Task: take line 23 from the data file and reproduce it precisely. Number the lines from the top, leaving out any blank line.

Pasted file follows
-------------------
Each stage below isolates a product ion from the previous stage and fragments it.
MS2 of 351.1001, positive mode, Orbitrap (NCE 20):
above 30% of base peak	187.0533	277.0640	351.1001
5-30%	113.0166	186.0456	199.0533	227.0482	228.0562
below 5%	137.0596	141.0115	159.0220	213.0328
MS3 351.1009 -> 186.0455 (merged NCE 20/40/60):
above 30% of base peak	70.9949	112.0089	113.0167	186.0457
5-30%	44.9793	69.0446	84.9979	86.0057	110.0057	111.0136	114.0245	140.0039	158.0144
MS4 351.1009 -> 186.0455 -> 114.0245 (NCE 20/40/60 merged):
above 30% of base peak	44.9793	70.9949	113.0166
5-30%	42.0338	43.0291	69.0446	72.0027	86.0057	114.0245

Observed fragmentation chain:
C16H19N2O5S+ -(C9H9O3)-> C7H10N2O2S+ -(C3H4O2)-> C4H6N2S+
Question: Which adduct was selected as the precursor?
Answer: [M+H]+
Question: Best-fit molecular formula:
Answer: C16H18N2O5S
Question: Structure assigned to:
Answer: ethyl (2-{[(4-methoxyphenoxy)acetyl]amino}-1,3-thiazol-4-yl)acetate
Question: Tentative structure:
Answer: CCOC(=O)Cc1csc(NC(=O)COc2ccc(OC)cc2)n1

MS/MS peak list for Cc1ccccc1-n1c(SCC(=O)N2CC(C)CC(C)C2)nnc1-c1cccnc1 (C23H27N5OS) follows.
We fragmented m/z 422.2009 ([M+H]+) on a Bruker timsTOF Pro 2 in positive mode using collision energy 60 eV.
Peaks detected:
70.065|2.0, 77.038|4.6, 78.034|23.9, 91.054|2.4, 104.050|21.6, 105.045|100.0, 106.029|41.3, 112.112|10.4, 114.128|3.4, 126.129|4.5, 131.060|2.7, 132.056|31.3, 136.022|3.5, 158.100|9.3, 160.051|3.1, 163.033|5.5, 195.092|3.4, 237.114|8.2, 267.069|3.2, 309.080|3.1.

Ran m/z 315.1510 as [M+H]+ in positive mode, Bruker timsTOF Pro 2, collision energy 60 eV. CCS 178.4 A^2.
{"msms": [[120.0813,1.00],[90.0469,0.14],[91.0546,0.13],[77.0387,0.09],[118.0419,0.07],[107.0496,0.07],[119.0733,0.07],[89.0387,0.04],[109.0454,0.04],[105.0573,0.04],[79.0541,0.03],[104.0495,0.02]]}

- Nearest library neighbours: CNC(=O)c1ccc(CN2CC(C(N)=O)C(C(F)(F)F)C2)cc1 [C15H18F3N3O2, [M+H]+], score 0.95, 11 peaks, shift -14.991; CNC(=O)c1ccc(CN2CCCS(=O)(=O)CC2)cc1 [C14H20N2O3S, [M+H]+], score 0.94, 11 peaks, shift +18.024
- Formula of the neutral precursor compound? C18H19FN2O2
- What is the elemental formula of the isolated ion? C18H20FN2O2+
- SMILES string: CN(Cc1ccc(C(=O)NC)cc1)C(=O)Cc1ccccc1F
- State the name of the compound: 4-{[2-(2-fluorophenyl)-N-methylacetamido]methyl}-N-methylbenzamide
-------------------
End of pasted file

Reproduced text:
We fragmented m/z 422.2009 ([M+H]+) on a Bruker timsTOF Pro 2 in positive mode using collision energy 60 eV.